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void MainWindow::whatever(){
    QRegExp rx ("<span(.*?)>");
    //QString line = ui->txtNet1->toHtml();
    QString line = "<span>Bar</span><span style='baz'>foo</span>";
        qDebug()<<"Found rx!";
        line.remove (rx);

I've tested the regular expression online using this tool. With the given regex string and a sample text of <span style="foo">Bar</span> the tool says that it the regular expression should be found in the string. In my Qt code, however, I'm never getting into my while loop.

I've really never used regex before, in Qt or any other language. Can someone provide some help? Thanks!

[edit] So I just found that QRegExp has a function errorString() to use if the regex is invalid. I output this and see: "bad repetition syntax". Not really sure what this means. Of course, googling for "bad repetition syntax" brings up... this post. Damn google, you fast.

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Ahh. HTML & regex!! Read… immediately! – Macke Dec 22 '10 at 8:20
up vote 11 down vote accepted

The problem is that QRegExp only supports greedy quantifiers. More precisely, it supports either greedy or reluctant quantifiers, but not both. Thus, <span(.*?)> is invalid, since there is no *? operator. Instead, you can use

QRegExp rx("<span(.*)>");

This will give every *, +, and ? in the QRegExp the behavior of *?, +?, and ??, respectively, rather than their default behavior. The difference, as you may or may not be aware, is that the minimal versions match as few characters as possible, rather than as many.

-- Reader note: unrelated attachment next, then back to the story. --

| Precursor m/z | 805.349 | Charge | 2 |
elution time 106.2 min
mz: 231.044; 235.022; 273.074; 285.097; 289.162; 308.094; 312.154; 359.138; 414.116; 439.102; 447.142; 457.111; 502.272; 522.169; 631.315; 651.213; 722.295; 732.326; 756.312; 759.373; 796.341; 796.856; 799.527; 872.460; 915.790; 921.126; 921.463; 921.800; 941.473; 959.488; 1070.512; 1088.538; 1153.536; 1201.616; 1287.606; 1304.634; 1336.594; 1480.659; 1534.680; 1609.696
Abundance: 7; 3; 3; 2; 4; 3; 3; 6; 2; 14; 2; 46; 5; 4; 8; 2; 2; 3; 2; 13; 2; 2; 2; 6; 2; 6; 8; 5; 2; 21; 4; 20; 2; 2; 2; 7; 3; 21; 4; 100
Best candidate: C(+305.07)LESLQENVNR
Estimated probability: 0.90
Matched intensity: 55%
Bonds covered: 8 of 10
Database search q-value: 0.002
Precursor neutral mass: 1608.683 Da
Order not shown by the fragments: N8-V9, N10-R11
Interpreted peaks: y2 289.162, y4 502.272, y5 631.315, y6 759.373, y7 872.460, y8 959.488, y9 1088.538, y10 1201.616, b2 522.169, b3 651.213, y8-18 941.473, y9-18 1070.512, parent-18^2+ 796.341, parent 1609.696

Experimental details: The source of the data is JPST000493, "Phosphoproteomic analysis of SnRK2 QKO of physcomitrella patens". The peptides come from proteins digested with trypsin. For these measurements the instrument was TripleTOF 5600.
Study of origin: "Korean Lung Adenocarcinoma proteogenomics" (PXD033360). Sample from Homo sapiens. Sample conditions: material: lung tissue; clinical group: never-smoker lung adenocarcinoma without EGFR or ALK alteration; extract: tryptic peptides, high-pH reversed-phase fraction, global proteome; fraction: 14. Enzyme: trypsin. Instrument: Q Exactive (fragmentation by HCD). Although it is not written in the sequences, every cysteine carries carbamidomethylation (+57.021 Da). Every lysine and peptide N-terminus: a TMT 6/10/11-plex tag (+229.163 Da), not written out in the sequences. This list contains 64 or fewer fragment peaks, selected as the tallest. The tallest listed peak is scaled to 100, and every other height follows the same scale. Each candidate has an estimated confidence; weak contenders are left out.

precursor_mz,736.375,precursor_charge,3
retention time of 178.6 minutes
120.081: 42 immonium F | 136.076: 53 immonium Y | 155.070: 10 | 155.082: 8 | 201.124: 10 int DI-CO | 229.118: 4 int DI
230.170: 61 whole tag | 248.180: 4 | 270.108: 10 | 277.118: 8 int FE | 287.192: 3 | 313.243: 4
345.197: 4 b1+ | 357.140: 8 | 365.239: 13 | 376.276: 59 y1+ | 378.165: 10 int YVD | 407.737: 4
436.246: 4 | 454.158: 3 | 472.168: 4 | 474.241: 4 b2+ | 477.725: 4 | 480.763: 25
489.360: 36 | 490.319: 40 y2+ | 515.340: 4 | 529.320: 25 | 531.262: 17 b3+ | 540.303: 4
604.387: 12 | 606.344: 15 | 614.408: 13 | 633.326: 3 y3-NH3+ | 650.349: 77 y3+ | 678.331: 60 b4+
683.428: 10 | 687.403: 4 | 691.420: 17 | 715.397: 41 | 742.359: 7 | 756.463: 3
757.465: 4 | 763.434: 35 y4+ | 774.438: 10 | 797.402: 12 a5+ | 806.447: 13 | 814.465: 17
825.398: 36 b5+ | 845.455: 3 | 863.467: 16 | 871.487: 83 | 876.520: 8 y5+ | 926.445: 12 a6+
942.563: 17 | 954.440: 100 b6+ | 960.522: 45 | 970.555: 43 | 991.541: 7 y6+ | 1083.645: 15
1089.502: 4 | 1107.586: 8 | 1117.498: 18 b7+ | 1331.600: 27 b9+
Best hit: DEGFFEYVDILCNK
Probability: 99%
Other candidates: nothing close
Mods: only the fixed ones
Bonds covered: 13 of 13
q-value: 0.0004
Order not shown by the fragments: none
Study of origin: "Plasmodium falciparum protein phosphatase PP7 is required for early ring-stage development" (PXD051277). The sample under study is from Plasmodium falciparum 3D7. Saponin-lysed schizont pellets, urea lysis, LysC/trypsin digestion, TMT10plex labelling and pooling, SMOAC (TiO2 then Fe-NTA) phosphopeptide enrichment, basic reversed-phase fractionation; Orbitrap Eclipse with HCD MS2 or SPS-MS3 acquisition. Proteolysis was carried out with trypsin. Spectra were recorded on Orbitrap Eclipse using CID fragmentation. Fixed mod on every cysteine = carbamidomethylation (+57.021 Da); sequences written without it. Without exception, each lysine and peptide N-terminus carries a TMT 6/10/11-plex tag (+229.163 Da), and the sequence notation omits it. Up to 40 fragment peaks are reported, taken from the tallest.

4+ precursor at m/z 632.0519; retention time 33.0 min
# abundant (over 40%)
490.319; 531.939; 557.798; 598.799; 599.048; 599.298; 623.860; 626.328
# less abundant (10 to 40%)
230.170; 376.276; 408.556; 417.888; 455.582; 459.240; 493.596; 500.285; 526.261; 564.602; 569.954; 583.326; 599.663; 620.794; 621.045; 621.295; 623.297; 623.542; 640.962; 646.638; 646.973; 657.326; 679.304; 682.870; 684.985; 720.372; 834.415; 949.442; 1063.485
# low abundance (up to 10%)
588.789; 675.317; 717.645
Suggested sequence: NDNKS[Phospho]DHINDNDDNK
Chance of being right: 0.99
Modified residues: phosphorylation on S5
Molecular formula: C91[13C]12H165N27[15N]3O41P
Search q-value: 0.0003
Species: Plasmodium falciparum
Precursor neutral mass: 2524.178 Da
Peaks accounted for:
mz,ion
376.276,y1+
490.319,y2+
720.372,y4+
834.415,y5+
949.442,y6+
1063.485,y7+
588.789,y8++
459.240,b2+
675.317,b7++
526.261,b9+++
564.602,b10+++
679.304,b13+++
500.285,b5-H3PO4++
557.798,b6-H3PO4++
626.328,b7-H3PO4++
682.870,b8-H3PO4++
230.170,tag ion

In this case, you can also write

QRegExp rx("<span([^>]*)>");

This is probably what I would do, since it has the same effect: match until you see a >. Yours is more general, yes (if you have a multi-character ending token), but I think this is slightly nicer in the simple case. Either will work, of course.

Also, be very, very careful about parsing HTML with regular expressions. You can't actually do it, and recognizing tags is—while (I believe) possible—much harder than just this. (Comments, CDATA blocks, and processing instructions throw a wrench in the works.) If you know the sort of data you're looking at, this can be an acceptable solution; even so, I'd look into an HTML parser instead.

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Extra +1 for link to epic HTML regex answer. :) – Macke Dec 22 '10 at 8:21
Thanks for the very detailed response. I am in a very niche use and believe I know the HTML I'm dealing with. – Joseph Dec 22 '10 at 8:23
@Airjoe: That counts as "be[ing] very, very careful" :) Glad I could help. – Antal Spector-Zabusky Dec 22 '10 at 8:25

What are you trying to achieve? If you want to remove the opening tag and its elements, then the pattern


is probably the simplest.

The syntax .*? means non-greedy match which is widely supported, but may be confusing the QT regex engine.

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